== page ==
Turning people into portraits
Tylee Cottage artist-in-residence Julia Holden is known for her performance painting portraits which challenge and pay homage to the portrait painting tradition.
Using people as her canvas Julia clothes her models in bespoke costumes, clay moulded hairstyles and layers of paint to create a dynamic work of art. Her portraits incorporate elements of performance, painting and photography. The subjects are taken from painted works and often historical photographs. They exist in reality only long enough to photograph and film and then the dripping paint is washed away. The photographic portrait is all that remains of the process.
“The portrait work for me is a true collaboration between myself and the person who is acting as my living canvas, be that person an artist or someone in the community,” says Julia. “There is a dialogue and an intimacy which comes about as a result of creating the work because it is based on the conversation and the trust that develops. It is a collaboration in a really true sense in that they are an active part of the portrait. The actual painting happens fairly quickly both because I don’t want my subject to be under the paint too long but also because I am looking to capture a very fresh, wet, immediate and visceral outcome.
“I’m really interested in the conversation that happens between artists across time. Looking at works that have already been filtered through the mind of another artist is really interesting to me and it feels like I’m in a direct conversation with them as I make the work. It gives me the excuse to look deeply into a work that I might feel very drawn too and that the subject also has a connection to.”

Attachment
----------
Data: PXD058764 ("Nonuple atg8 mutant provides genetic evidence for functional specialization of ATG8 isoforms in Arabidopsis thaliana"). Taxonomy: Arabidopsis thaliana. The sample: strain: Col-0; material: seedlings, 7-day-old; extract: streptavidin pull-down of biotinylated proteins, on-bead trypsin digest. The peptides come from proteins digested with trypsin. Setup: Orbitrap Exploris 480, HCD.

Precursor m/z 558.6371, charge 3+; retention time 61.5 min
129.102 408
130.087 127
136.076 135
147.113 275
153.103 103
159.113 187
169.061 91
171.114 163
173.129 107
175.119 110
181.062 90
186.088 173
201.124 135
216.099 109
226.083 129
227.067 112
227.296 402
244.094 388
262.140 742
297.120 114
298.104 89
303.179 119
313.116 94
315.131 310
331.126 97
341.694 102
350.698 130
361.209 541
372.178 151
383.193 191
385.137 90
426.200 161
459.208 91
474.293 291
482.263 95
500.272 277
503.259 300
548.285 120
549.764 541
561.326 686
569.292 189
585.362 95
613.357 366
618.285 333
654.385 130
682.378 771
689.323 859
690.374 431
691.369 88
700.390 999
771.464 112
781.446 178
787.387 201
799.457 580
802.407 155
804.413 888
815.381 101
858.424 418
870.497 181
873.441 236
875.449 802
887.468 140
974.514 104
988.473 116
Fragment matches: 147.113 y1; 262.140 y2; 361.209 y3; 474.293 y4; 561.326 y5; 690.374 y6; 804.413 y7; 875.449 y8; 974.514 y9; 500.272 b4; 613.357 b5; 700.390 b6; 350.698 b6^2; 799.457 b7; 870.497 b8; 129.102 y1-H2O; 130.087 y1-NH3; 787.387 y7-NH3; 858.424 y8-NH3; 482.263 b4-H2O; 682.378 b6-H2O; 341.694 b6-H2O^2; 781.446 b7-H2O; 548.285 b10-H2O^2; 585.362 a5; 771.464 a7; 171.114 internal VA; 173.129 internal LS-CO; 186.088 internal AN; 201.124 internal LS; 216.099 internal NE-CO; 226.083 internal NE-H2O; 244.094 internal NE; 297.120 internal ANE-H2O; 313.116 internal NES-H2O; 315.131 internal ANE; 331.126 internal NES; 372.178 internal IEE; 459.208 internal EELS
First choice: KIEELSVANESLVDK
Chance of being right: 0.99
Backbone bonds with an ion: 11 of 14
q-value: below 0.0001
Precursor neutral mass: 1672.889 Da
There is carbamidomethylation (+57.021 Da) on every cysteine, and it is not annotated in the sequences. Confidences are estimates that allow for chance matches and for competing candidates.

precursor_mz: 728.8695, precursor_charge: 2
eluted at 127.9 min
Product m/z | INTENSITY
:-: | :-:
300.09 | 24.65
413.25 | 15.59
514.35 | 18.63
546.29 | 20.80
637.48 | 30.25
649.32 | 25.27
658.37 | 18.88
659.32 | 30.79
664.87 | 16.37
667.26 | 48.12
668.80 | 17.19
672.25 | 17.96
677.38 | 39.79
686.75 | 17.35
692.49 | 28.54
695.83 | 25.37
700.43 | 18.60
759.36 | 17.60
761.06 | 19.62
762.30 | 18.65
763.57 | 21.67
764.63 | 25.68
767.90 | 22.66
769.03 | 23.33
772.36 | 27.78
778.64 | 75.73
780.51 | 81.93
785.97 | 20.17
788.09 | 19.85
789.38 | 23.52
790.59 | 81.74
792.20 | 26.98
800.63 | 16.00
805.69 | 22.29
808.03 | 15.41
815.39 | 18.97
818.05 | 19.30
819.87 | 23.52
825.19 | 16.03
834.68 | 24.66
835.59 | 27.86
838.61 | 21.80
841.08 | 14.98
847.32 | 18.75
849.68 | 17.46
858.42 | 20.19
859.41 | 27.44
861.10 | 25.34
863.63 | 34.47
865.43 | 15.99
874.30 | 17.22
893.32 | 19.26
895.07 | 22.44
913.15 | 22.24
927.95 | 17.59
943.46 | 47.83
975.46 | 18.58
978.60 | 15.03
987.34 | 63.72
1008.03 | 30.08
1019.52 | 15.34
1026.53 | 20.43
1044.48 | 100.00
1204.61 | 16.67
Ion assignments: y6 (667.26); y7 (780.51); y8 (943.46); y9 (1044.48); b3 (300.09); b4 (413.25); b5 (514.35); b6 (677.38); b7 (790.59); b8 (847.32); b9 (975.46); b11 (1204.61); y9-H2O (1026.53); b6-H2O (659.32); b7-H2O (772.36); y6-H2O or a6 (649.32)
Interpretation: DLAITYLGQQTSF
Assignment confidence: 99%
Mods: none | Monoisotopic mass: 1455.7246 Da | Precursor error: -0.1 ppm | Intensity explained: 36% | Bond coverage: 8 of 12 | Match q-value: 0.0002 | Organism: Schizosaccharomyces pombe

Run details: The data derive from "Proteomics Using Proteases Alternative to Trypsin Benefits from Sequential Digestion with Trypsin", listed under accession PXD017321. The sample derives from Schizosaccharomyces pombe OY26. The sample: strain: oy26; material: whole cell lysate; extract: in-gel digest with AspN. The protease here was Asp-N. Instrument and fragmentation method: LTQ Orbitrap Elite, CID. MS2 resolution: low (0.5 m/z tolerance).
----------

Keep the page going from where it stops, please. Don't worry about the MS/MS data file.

Julia’s Tylee Cottage residency coincides with the 125 year anniversary of women’s suffrage and the exhibition 125: Celebrating Women from the Collection is on display at Sarjeant on the Quay. In honour of this occasion, Julia has selected several portraits from this collection exhibition to paint, including Ann Verdcourt’s Wartime Wendy and Edith Collier’s Cornish Woman of Spanish Descent. Julia has invited volunteers from the community to be the living canvases.
“Julia Holden’s work is an extraordinary cross pollination of painting, performance and photography. As viewers, whether witnessing the live performance or viewing the subsequent photographic record of the process, we witness a conversation, albeit unsaid between Holden and the artist of the original work; the original subject; and the person being transformed into that subject,” says Greg Donson, Curator and Public Programmes Manager.
To watch the painting online live, become a Facebook friend of Sarjeant Gallery Te Whare o Rehua Whanganui and be online from 5.30pm, Thursday November 29.
Julia Holden turns people into living portraits.